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  1. #1
    Join Date
    Sep 2005
    Posts
    3

    Question

    Am replacing an old oil furnace with a new Bryant. New units come in 2 sizes (each with three firing rates). Luck would have it that my required size of 90K btu output falls smack in the middle of the two (smaller unit max output is 85K, larger unit min output is 97K). My contrator recommends going with the larger unit -- says it can be fired below 97K output by putting in a smaller nozzle (.75 gph for 85K) if necessary (the Beckett burner is the same in the big and small unit). I'd appreciate any insight re the pros/cons of doing so if the installation at 97K is oversized. No a/c involved, just heat in a mild climate. Am also replacing some v.old ductwork, so will be picking up efficiency enroute from the basement to the registers.

  2. #2
    Join Date
    Jan 2004
    Location
    Lancaster PA
    Posts
    68,586
    Use the larger furnace, and fire it at its minimum, not below.
    You'll be oversized by less then 7%, not a big deal.
    If you underfire it, you could cause condensation in the chimney.

    Have you improved your weatherization, are there any doors, or windows you could change to improve your air infiltration.
    Can you add insulation to your attice.

    If so, then the smaller furnace could be used, and statify the stat at your outdoor design, since its only 5% under your posted load.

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  3. #3
    Join Date
    Sep 2004
    Posts
    654
    Downfiring an oil furnace a little bit is no problem whatsoever. It brings the efficiency up alittle bit too.

  4. #4
    Join Date
    Feb 2005
    Posts
    655

    Downfire

    This burner can be down fired with no problem but check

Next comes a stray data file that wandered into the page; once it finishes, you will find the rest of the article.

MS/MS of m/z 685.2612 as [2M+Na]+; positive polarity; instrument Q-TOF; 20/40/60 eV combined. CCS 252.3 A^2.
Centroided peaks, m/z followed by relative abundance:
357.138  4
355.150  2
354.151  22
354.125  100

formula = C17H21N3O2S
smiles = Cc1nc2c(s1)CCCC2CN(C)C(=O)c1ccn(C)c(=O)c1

manufacturer specs because i think the turbulator might
    require an F-3 Head and also baffle.

  5. #5
    Join Date
    Oct 2005
    Location
    Canada
    Posts
    256
    Read the minimum nozzle specifications on the rating plate.
    start there.
    do a stack temperature test to ascertain its not to cool a stack temperature.
    remember to subtract basement air temperature if a test with a thermometer like a bacharach manual insertion stack thermometer is used thats then the net stack temperature.
    Some people have even gone to putting a different retention end cone for a next firing rate lower if so applicible to the burner and hopping up the system but this NOT recommended unless a technician decides to do this at his own accord on his unit.
    modifying a supplied package violates in all likelyhood a/any future warranty.

  6. #6
    Join Date
    Feb 2005
    Posts
    655

    tyreman

    "modifying a supplied package violates in all likelyhood a/any future warranty."
    This is not true,ask manufacturer rep.
    I have had this situation before with Beckett Burner.

  7. #7
    Join Date
    Oct 2005
    Location
    Canada
    Posts
    256
    Oh okay..in Canada here it wasn't looked to great on at one time but since I am retired it may have changed.

  8. #8
    Join Date
    Jan 2004
    Location
    Lancaster PA
    Posts
    68,586
    You posted that the smaller furnaces max output is 85000, and the larger furnace with a .75 nozzle is 85000, so its the smae amount of heat, no difference.

    Use the larger model, and down go below manufacturers ratings, it can cause chimney problems down the road 5 to 10 years.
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  9. #9
    Join Date
    Jan 2005
    Location
    Massachusetts
    Posts
    514
    I have been repairing and installing oil burners for 25 years. Downfiring a furnace one size will not harm it. It will probably increase effeciency and the furnace will probably last much longer. It will also run quieter too.

  10. #10
    Join Date
    Jan 2004
    Location
    Lancaster PA
    Posts
    68,586
    Been down firing them for years also.

    He's asking about down firng a multi fire rate furnace, lower then its recommended down firing, usually the stack runs alittle too cool for the chimneys benifit on these that I have done.

    Can only slow the blower down so much.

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